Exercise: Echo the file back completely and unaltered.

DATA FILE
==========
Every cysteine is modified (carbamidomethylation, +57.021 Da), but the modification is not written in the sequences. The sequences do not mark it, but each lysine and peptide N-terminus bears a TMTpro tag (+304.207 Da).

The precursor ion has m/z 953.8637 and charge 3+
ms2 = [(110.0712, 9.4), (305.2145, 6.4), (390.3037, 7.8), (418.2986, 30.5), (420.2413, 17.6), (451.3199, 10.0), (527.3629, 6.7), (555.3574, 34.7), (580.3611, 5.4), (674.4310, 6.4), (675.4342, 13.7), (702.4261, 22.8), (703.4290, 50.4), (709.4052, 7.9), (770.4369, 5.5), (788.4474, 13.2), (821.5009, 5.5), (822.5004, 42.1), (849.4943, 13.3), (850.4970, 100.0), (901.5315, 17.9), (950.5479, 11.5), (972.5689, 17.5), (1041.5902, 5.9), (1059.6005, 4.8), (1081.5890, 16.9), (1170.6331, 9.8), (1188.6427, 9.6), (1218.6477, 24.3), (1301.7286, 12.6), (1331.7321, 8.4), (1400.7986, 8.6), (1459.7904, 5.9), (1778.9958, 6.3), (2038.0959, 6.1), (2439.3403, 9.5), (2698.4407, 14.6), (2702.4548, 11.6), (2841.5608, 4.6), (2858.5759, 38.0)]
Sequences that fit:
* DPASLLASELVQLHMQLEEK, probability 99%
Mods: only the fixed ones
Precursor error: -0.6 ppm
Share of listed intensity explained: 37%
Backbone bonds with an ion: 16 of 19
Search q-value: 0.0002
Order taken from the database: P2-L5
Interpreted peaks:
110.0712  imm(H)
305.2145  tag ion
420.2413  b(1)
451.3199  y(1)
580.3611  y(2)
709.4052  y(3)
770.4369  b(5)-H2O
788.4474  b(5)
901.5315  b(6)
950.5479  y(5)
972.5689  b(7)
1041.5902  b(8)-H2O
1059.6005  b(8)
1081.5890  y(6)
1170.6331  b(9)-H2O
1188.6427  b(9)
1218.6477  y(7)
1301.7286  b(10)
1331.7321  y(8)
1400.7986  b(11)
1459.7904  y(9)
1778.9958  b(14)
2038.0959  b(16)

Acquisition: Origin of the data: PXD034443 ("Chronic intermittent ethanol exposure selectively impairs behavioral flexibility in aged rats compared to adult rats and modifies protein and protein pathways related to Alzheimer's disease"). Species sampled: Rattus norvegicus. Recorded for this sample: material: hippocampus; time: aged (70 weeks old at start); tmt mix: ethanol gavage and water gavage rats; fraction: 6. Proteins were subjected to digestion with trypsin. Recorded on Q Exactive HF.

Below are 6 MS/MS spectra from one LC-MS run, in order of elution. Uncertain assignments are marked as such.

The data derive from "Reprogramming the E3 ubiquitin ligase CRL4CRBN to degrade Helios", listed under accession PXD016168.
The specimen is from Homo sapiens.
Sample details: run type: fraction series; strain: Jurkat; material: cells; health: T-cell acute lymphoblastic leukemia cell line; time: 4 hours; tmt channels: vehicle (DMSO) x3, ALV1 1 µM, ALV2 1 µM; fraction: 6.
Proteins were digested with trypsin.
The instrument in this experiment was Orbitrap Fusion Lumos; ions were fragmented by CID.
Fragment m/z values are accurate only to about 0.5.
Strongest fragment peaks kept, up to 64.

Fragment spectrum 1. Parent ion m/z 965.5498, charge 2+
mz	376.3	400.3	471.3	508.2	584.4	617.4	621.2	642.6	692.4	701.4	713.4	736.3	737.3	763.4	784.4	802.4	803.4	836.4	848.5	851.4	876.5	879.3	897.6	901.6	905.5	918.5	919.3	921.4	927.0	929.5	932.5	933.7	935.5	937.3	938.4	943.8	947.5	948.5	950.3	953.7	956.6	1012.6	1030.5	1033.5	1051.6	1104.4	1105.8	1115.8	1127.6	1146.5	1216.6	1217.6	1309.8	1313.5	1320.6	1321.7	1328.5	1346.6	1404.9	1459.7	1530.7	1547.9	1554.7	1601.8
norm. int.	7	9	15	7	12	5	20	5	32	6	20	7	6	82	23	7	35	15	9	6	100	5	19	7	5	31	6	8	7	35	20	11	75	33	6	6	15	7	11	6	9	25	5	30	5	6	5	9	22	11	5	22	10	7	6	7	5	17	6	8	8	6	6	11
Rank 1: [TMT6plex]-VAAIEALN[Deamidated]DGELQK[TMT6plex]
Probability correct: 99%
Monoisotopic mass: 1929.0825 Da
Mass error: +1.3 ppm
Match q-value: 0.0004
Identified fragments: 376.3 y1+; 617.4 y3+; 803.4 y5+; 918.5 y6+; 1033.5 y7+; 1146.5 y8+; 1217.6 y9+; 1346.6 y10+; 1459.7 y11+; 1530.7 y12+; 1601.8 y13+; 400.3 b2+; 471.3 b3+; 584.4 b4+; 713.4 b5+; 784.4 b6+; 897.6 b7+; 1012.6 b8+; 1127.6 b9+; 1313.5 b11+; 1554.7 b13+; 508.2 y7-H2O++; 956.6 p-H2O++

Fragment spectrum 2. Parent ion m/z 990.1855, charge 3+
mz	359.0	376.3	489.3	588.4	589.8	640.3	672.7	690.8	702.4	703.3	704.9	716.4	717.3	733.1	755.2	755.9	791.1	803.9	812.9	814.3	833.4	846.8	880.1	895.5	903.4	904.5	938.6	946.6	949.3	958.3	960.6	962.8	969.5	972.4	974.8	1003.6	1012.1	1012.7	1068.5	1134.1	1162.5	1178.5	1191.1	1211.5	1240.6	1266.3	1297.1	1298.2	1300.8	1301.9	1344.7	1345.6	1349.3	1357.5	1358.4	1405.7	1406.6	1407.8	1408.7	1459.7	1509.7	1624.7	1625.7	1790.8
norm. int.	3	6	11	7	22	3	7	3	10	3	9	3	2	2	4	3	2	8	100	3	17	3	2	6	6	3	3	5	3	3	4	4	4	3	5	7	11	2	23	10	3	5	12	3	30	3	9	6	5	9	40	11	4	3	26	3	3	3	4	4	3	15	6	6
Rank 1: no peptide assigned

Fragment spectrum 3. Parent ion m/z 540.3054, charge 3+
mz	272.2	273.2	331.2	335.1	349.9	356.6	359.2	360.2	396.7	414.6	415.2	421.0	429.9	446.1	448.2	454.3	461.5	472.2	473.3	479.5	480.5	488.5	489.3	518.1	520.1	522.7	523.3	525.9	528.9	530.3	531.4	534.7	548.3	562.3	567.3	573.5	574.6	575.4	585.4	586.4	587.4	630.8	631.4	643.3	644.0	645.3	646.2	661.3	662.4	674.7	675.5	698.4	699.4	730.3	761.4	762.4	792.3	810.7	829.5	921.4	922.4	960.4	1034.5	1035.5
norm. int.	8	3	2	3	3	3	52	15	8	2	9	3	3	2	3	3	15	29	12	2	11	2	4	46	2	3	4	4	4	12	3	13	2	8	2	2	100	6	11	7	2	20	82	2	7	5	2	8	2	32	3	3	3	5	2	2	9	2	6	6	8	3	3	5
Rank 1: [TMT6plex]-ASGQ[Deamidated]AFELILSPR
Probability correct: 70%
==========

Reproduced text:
Every cysteine is modified (carbamidomethylation, +57.021 Da), but the modification is not written in the sequences. The sequences do not mark it, but each lysine and peptide N-terminus bears a TMTpro tag (+304.207 Da).

The precursor ion has m/z 953.8637 and charge 3+
ms2 = [(110.0712, 9.4), (305.2145, 6.4), (390.3037, 7.8), (418.2986, 30.5), (420.2413, 17.6), (451.3199, 10.0), (527.3629, 6.7), (555.3574, 34.7), (580.3611, 5.4), (674.4310, 6.4), (675.4342, 13.7), (702.4261, 22.8), (703.4290, 50.4), (709.4052, 7.9), (770.4369, 5.5), (788.4474, 13.2), (821.5009, 5.5), (822.5004, 42.1), (849.4943, 13.3), (850.4970, 100.0), (901.5315, 17.9), (950.5479, 11.5), (972.5689, 17.5), (1041.5902, 5.9), (1059.6005, 4.8), (1081.5890, 16.9), (1170.6331, 9.8), (1188.6427, 9.6), (1218.6477, 24.3), (1301.7286, 12.6), (1331.7321, 8.4), (1400.7986, 8.6), (1459.7904, 5.9), (1778.9958, 6.3), (2038.0959, 6.1), (2439.3403, 9.5), (2698.4407, 14.6), (2702.4548, 11.6), (2841.5608, 4.6), (2858.5759, 38.0)]
Sequences that fit:
* DPASLLASELVQLHMQLEEK, probability 99%
Mods: only the fixed ones
Precursor error: -0.6 ppm
Share of listed intensity explained: 37%
Backbone bonds with an ion: 16 of 19
Search q-value: 0.0002
Order taken from the database: P2-L5
Interpreted peaks:
110.0712  imm(H)
305.2145  tag ion
420.2413  b(1)
451.3199  y(1)
580.3611  y(2)
709.4052  y(3)
770.4369  b(5)-H2O
788.4474  b(5)
901.5315  b(6)
950.5479  y(5)
972.5689  b(7)
1041.5902  b(8)-H2O
1059.6005  b(8)
1081.5890  y(6)
1170.6331  b(9)-H2O
1188.6427  b(9)
1218.6477  y(7)
1301.7286  b(10)
1331.7321  y(8)
1400.7986  b(11)
1459.7904  y(9)
1778.9958  b(14)
2038.0959  b(16)

Acquisition: Origin of the data: PXD034443 ("Chronic intermittent ethanol exposure selectively impairs behavioral flexibility in aged rats compared to adult rats and modifies protein and protein pathways related to Alzheimer's disease"). Species sampled: Rattus norvegicus. Recorded for this sample: material: hippocampus; time: aged (70 weeks old at start); tmt mix: ethanol gavage and water gavage rats; fraction: 6. Proteins were subjected to digestion with trypsin. Recorded on Q Exactive HF.

Below are 6 MS/MS spectra from one LC-MS run, in order of elution. Uncertain assignments are marked as such.

The data derive from "Reprogramming the E3 ubiquitin ligase CRL4CRBN to degrade Helios", listed under accession PXD016168.
The specimen is from Homo sapiens.
Sample details: run type: fraction series; strain: Jurkat; material: cells; health: T-cell acute lymphoblastic leukemia cell line; time: 4 hours; tmt channels: vehicle (DMSO) x3, ALV1 1 µM, ALV2 1 µM; fraction: 6.
Proteins were digested with trypsin.
The instrument in this experiment was Orbitrap Fusion Lumos; ions were fragmented by CID.
Fragment m/z values are accurate only to about 0.5.
Strongest fragment peaks kept, up to 64.

Fragment spectrum 1. Parent ion m/z 965.5498, charge 2+
mz	376.3	400.3	471.3	508.2	584.4	617.4	621.2	642.6	692.4	701.4	713.4	736.3	737.3	763.4	784.4	802.4	803.4	836.4	848.5	851.4	876.5	879.3	897.6	901.6	905.5	918.5	919.3	921.4	927.0	929.5	932.5	933.7	935.5	937.3	938.4	943.8	947.5	948.5	950.3	953.7	956.6	1012.6	1030.5	1033.5	1051.6	1104.4	1105.8	1115.8	1127.6	1146.5	1216.6	1217.6	1309.8	1313.5	1320.6	1321.7	1328.5	1346.6	1404.9	1459.7	1530.7	1547.9	1554.7	1601.8
norm. int.	7	9	15	7	12	5	20	5	32	6	20	7	6	82	23	7	35	15	9	6	100	5	19	7	5	31	6	8	7	35	20	11	75	33	6	6	15	7	11	6	9	25	5	30	5	6	5	9	22	11	5	22	10	7	6	7	5	17	6	8	8	6	6	11
Rank 1: [TMT6plex]-VAAIEALN[Deamidated]DGELQK[TMT6plex]
Probability correct: 99%
Monoisotopic mass: 1929.0825 Da
Mass error: +1.3 ppm
Match q-value: 0.0004
Identified fragments: 376.3 y1+; 617.4 y3+; 803.4 y5+; 918.5 y6+; 1033.5 y7+; 1146.5 y8+; 1217.6 y9+; 1346.6 y10+; 1459.7 y11+; 1530.7 y12+; 1601.8 y13+; 400.3 b2+; 471.3 b3+; 584.4 b4+; 713.4 b5+; 784.4 b6+; 897.6 b7+; 1012.6 b8+; 1127.6 b9+; 1313.5 b11+; 1554.7 b13+; 508.2 y7-H2O++; 956.6 p-H2O++

Fragment spectrum 2. Parent ion m/z 990.1855, charge 3+
mz	359.0	376.3	489.3	588.4	589.8	640.3	672.7	690.8	702.4	703.3	704.9	716.4	717.3	733.1	755.2	755.9	791.1	803.9	812.9	814.3	833.4	846.8	880.1	895.5	903.4	904.5	938.6	946.6	949.3	958.3	960.6	962.8	969.5	972.4	974.8	1003.6	1012.1	1012.7	1068.5	1134.1	1162.5	1178.5	1191.1	1211.5	1240.6	1266.3	1297.1	1298.2	1300.8	1301.9	1344.7	1345.6	1349.3	1357.5	1358.4	1405.7	1406.6	1407.8	1408.7	1459.7	1509.7	1624.7	1625.7	1790.8
norm. int.	3	6	11	7	22	3	7	3	10	3	9	3	2	2	4	3	2	8	100	3	17	3	2	6	6	3	3	5	3	3	4	4	4	3	5	7	11	2	23	10	3	5	12	3	30	3	9	6	5	9	40	11	4	3	26	3	3	3	4	4	3	15	6	6
Rank 1: no peptide assigned

Fragment spectrum 3. Parent ion m/z 540.3054, charge 3+
mz	272.2	273.2	331.2	335.1	349.9	356.6	359.2	360.2	396.7	414.6	415.2	421.0	429.9	446.1	448.2	454.3	461.5	472.2	473.3	479.5	480.5	488.5	489.3	518.1	520.1	522.7	523.3	525.9	528.9	530.3	531.4	534.7	548.3	562.3	567.3	573.5	574.6	575.4	585.4	586.4	587.4	630.8	631.4	643.3	644.0	645.3	646.2	661.3	662.4	674.7	675.5	698.4	699.4	730.3	761.4	762.4	792.3	810.7	829.5	921.4	922.4	960.4	1034.5	1035.5
norm. int.	8	3	2	3	3	3	52	15	8	2	9	3	3	2	3	3	15	29	12	2	11	2	4	46	2	3	4	4	4	12	3	13	2	8	2	2	100	6	11	7	2	20	82	2	7	5	2	8	2	32	3	3	3	5	2	2	9	2	6	6	8	3	3	5
Rank 1: [TMT6plex]-ASGQ[Deamidated]AFELILSPR
Probability correct: 70%